How to string a ukulele

How to string a ukulele

Resetting strings is generally a nightmare for most first-timers, but as with all things, after the first few times, it won’t be a painful experience. If anything, you’ll look forward to it because new strings mean better sound. Here we’ll walk you through how you ought to go about making these changes by yourself. Luckily, they aren’t too complicated that you’d have to find a professional to get it fixed. Once you’re done, you’ll be on your merry way enjoying the ukulele.

The process of stringing the ukulele

Step 1

Begin with unwinding one of the tuners (or tuning pegs) on the headstock until the string is loose or at unwinding. Then, push the string through the bridge hole and thereafter undo the knot on the string to remove the string. Repeat this process with the other strings, unwinding the corresponding tuner.

Step 2

Grab a new string and pass it through the bridge hole. Ensure that what’s left is long enough to reach past the headstock. There is no right side when it comes to the string so that shouldn’t worry you. Once it’s through, taking the shorter end of the string left on the boy’s side of the bridge, take a shorter side under. Once it’s formed a loop, wrap the shorter string two to three times inside of the circle.

Step 3

Holding the shorter end down against the bridge, pull at the longer side of the string until it is tight around the bridge. Don’t use too much force as you might break the string. A getting tug is enough to secure it. This doesn’t seem overly high-tech, but it’s enough to keep the string in place until the next change.

*There are other ways of securing the ukulele string to the bridge but the above is by far the easiest and most common.

Step 4

Now run the longer end of the string through the hole in the tuning peg. Ensure that the gap is directly opposite the string. Once it’s through, there are three options. You can either tight a knot or wind the wire around. These, however, tend to be messier.

Step 4

Once the string is through, pull back what’s left to form two parallel lines. Don’t pull the string back using too much force; turning the tuner peg is what will secure it, doing the job for you. Hold down on both strands, so that when you are setting, the strings perfectly overlap each other for a better finish.

Step 5

Lastly, cut off the excess string without affecting the new wound string. Proceed to tune it using your ear, piano or even an app. Enjoy the unique sound!

When starting, you’ll find that you’ll have to retune a few times. With time you’ll develop a keen ear, and you’ll be able to know when it’s time for tuning or even change the strings as the music quality dwindles slightly.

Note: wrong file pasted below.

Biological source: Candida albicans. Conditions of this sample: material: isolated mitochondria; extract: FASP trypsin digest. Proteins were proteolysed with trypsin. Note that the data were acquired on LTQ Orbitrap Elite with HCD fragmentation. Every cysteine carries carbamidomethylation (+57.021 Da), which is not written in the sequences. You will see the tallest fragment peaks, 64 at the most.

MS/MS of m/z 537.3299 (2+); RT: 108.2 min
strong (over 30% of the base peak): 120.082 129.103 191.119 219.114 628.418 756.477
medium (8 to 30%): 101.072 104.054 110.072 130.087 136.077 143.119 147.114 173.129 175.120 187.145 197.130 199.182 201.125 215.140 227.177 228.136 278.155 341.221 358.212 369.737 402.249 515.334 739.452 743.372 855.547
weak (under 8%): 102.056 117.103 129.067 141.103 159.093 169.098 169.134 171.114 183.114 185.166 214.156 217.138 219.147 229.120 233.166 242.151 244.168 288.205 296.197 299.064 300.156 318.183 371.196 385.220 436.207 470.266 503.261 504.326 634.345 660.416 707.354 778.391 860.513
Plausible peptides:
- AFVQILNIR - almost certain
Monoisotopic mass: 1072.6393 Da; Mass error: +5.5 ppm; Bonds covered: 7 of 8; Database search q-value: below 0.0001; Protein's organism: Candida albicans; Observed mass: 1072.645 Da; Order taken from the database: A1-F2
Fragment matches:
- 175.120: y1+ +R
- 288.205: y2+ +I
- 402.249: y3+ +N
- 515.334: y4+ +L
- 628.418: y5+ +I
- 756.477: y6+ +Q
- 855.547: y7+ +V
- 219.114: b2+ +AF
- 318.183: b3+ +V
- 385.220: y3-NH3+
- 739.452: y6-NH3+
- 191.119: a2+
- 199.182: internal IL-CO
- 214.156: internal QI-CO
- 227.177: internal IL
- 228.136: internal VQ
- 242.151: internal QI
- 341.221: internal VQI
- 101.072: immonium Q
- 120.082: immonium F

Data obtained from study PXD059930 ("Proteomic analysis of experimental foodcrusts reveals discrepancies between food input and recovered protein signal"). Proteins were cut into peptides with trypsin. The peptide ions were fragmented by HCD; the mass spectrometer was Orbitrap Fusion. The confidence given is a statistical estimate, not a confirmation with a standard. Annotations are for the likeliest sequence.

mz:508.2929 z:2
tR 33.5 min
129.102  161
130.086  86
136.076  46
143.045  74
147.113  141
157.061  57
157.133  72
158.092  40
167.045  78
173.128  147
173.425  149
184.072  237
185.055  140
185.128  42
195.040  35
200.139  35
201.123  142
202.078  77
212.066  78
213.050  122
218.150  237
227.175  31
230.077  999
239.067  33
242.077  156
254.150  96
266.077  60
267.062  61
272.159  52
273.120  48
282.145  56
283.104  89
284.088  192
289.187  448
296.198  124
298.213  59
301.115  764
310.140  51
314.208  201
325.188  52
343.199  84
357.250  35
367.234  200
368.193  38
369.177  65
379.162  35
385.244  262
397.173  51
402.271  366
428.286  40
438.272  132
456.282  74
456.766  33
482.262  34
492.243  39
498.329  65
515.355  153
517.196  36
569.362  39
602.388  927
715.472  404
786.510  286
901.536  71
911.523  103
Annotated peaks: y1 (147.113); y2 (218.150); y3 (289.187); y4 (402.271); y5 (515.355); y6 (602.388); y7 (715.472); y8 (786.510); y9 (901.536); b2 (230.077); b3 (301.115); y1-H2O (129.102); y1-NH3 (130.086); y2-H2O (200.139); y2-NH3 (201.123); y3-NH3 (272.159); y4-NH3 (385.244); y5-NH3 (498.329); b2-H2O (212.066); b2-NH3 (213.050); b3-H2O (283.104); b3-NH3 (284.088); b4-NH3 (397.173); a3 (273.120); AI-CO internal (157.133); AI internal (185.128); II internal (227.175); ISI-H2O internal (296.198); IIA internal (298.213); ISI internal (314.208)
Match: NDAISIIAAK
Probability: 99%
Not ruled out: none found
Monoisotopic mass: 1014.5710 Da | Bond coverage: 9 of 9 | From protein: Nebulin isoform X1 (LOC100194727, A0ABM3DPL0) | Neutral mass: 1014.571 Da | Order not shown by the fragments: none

When to change the strings

The changing ukulele strings largely depend on usage and how hard you strum or pluck. Some people make changes every few weeks while others after almost six months. The next best time is to change ukulele strings when one or more break. When doing the change, do it for all of them because they are all just as worn out.


Ukulele strings are primarily made of nylon which, like any material, will wear out eventually and become weak. They are however the most commonly used and are reasonably priced. Strings made of this material aren’t affected by humidity (the instrument does have its origins from Hawaii), but they will stretch due to temperature changes. After you’ve changed the strings, give it time to settle before doing some fine tuning. It’ll mean making slight variations each time, but it’ll finally get to the rights sound.

Other materials for ukulele strings are fluorocarbon, what you have for fishing nets. Ideally, if you’re looking for a brighter sound, this is what you should consider getting. Titanium offers most strength and durability, and they give off more volume and a fuller sound when you play. This added quality does come with a price markup.

Different ukuleles require other types of strings. Tenor ukulele and baritone ukulele tend to use wound nylon strings which have a polymer wound around a nylon core for the two bottom strings. Wound metal strings are for low notes and typically reserved for lager ukuleles. For these strings, the primary winding materials are either aluminum or copper. Apart from sounding somewhat high-pitched, one ought to be careful when cutting them because the two parts can begin separating.

Lastly, you have steel strings, which aren’t recommended for the ukulele. For starts, the sound they produce is not reminiscent of a ukulele but rather a guitar. They also cause a lot of tension on the instrument that could eventually damage the ukulele


Cheap and expensive also reflect quality when it comes to ukulele strings. If you get super cheap ones, the chances are that they won’t last very long and you’ll be constricted to frequent purchases or even extra gentle playing of the ukulele. At the same time, unless you have due cause like you’re on a musical platform, the strings you get don’t have to be of an expensive nature. Find something that’s reasonably priced that boast quality and can last you many days of producing music.

Wrap up

Changing the ukulele strings will be somewhat hard at first, but practice is what breeds confidence. You only have to ensure that you replace them when they need to; a tutor, app or even your ear when they are due. The other thing is getting strings that are tight for the ukulele you own. When selecting these, be sure they are from a trusted brand, a mark that they’ll be durable. Once you’re used to it, you’ll look forward to changing the strings because of the sound quality of the ukulele when you play it the first few times.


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